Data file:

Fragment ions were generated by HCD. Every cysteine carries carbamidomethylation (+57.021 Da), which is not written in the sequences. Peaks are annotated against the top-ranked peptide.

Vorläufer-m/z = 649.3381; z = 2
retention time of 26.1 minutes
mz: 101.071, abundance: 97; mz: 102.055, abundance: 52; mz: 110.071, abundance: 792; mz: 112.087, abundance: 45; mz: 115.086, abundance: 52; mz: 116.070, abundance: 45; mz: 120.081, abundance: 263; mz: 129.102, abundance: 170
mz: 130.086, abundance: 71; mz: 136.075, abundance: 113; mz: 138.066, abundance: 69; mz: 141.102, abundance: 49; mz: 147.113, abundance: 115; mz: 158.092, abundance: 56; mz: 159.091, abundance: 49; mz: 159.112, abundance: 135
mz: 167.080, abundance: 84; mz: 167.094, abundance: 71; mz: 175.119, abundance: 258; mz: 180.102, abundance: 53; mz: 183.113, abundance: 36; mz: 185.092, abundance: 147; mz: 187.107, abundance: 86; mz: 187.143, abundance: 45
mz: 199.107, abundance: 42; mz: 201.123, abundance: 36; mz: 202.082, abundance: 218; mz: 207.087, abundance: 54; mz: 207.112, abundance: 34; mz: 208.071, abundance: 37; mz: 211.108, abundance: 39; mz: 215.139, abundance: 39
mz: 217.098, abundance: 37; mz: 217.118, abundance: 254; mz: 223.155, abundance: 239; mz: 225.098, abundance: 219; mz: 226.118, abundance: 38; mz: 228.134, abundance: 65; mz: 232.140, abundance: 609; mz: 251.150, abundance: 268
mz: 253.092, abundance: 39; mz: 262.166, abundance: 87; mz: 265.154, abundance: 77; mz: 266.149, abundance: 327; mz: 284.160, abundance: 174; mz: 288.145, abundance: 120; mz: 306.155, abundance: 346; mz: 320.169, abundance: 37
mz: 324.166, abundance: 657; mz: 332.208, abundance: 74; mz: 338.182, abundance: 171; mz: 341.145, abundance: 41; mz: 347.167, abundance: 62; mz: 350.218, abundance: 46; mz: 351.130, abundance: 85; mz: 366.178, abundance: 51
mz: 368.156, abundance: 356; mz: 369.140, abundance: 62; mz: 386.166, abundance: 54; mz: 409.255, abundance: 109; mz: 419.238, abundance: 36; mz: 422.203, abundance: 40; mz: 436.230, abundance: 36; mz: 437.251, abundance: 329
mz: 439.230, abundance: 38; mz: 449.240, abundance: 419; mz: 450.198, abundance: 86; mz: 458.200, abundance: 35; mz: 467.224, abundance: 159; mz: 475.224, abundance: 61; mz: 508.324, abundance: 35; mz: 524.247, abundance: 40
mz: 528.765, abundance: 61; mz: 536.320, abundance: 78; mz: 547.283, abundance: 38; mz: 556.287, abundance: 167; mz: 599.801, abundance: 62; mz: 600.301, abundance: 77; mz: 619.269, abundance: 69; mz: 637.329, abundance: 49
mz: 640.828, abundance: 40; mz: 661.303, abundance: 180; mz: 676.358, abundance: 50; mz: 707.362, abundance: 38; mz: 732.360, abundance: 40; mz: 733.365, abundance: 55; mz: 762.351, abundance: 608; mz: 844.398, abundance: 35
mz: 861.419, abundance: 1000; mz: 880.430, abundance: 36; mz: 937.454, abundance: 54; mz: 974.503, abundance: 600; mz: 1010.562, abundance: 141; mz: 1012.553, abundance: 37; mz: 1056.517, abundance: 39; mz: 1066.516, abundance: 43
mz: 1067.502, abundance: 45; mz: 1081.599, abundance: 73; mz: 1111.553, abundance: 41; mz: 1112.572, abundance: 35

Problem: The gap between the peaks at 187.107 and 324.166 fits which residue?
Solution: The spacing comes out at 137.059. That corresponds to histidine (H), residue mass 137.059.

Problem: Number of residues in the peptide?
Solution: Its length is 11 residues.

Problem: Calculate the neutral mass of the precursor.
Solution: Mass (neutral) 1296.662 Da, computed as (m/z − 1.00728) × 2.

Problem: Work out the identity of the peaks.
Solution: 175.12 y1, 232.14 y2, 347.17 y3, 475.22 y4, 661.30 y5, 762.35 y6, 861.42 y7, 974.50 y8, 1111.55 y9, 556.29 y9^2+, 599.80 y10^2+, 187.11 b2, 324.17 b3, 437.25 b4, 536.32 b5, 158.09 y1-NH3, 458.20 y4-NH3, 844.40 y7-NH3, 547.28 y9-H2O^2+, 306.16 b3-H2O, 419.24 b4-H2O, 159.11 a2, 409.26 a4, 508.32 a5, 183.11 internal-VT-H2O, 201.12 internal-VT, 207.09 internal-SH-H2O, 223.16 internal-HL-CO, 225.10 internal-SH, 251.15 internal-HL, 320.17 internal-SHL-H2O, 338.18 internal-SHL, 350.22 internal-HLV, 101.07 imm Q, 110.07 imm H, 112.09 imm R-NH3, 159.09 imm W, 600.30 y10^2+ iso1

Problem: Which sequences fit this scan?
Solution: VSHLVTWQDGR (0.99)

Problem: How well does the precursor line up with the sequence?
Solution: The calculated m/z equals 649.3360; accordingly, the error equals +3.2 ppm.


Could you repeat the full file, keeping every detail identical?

Fragment ions were generated by HCD. Every cysteine carries carbamidomethylation (+57.021 Da), which is not written in the sequences. Peaks are annotated against the top-ranked peptide.

Vorläufer-m/z = 649.3381; z = 2
retention time of 26.1 minutes
mz: 101.071, abundance: 97; mz: 102.055, abundance: 52; mz: 110.071, abundance: 792; mz: 112.087, abundance: 45; mz: 115.086, abundance: 52; mz: 116.070, abundance: 45; mz: 120.081, abundance: 263; mz: 129.102, abundance: 170
mz: 130.086, abundance: 71; mz: 136.075, abundance: 113; mz: 138.066, abundance: 69; mz: 141.102, abundance: 49; mz: 147.113, abundance: 115; mz: 158.092, abundance: 56; mz: 159.091, abundance: 49; mz: 159.112, abundance: 135
mz: 167.080, abundance: 84; mz: 167.094, abundance: 71; mz: 175.119, abundance: 258; mz: 180.102, abundance: 53; mz: 183.113, abundance: 36; mz: 185.092, abundance: 147; mz: 187.107, abundance: 86; mz: 187.143, abundance: 45
mz: 199.107, abundance: 42; mz: 201.123, abundance: 36; mz: 202.082, abundance: 218; mz: 207.087, abundance: 54; mz: 207.112, abundance: 34; mz: 208.071, abundance: 37; mz: 211.108, abundance: 39; mz: 215.139, abundance: 39
mz: 217.098, abundance: 37; mz: 217.118, abundance: 254; mz: 223.155, abundance: 239; mz: 225.098, abundance: 219; mz: 226.118, abundance: 38; mz: 228.134, abundance: 65; mz: 232.140, abundance: 609; mz: 251.150, abundance: 268
mz: 253.092, abundance: 39; mz: 262.166, abundance: 87; mz: 265.154, abundance: 77; mz: 266.149, abundance: 327; mz: 284.160, abundance: 174; mz: 288.145, abundance: 120; mz: 306.155, abundance: 346; mz: 320.169, abundance: 37
mz: 324.166, abundance: 657; mz: 332.208, abundance: 74; mz: 338.182, abundance: 171; mz: 341.145, abundance: 41; mz: 347.167, abundance: 62; mz: 350.218, abundance: 46; mz: 351.130, abundance: 85; mz: 366.178, abundance: 51
mz: 368.156, abundance: 356; mz: 369.140, abundance: 62; mz: 386.166, abundance: 54; mz: 409.255, abundance: 109; mz: 419.238, abundance: 36; mz: 422.203, abundance: 40; mz: 436.230, abundance: 36; mz: 437.251, abundance: 329
mz: 439.230, abundance: 38; mz: 449.240, abundance: 419; mz: 450.198, abundance: 86; mz: 458.200, abundance: 35; mz: 467.224, abundance: 159; mz: 475.224, abundance: 61; mz: 508.324, abundance: 35; mz: 524.247, abundance: 40
mz: 528.765, abundance: 61; mz: 536.320, abundance: 78; mz: 547.283, abundance: 38; mz: 556.287, abundance: 167; mz: 599.801, abundance: 62; mz: 600.301, abundance: 77; mz: 619.269, abundance: 69; mz: 637.329, abundance: 49
mz: 640.828, abundance: 40; mz: 661.303, abundance: 180; mz: 676.358, abundance: 50; mz: 707.362, abundance: 38; mz: 732.360, abundance: 40; mz: 733.365, abundance: 55; mz: 762.351, abundance: 608; mz: 844.398, abundance: 35
mz: 861.419, abundance: 1000; mz: 880.430, abundance: 36; mz: 937.454, abundance: 54; mz: 974.503, abundance: 600; mz: 1010.562, abundance: 141; mz: 1012.553, abundance: 37; mz: 1056.517, abundance: 39; mz: 1066.516, abundance: 43
mz: 1067.502, abundance: 45; mz: 1081.599, abundance: 73; mz: 1111.553, abundance: 41; mz: 1112.572, abundance: 35

Problem: The gap between the peaks at 187.107 and 324.166 fits which residue?
Solution: The spacing comes out at 137.059. That corresponds to histidine (H), residue mass 137.059.

Problem: Number of residues in the peptide?
Solution: Its length is 11 residues.

Problem: Calculate the neutral mass of the precursor.
Solution: Mass (neutral) 1296.662 Da, computed as (m/z − 1.00728) × 2.

Problem: Work out the identity of the peaks.
Solution: 175.12 y1, 232.14 y2, 347.17 y3, 475.22 y4, 661.30 y5, 762.35 y6, 861.42 y7, 974.50 y8, 1111.55 y9, 556.29 y9^2+, 599.80 y10^2+, 187.11 b2, 324.17 b3, 437.25 b4, 536.32 b5, 158.09 y1-NH3, 458.20 y4-NH3, 844.40 y7-NH3, 547.28 y9-H2O^2+, 306.16 b3-H2O, 419.24 b4-H2O, 159.11 a2, 409.26 a4, 508.32 a5, 183.11 internal-VT-H2O, 201.12 internal-VT, 207.09 internal-SH-H2O, 223.16 internal-HL-CO, 225.10 internal-SH, 251.15 internal-HL, 320.17 internal-SHL-H2O, 338.18 internal-SHL, 350.22 internal-HLV, 101.07 imm Q, 110.07 imm H, 112.09 imm R-NH3, 159.09 imm W, 600.30 y10^2+ iso1

Problem: Which sequences fit this scan?
Solution: VSHLVTWQDGR (0.99)

Problem: How well does the precursor line up with the sequence?
Solution: The calculated m/z equals 649.3360; accordingly, the error equals +3.2 ppm.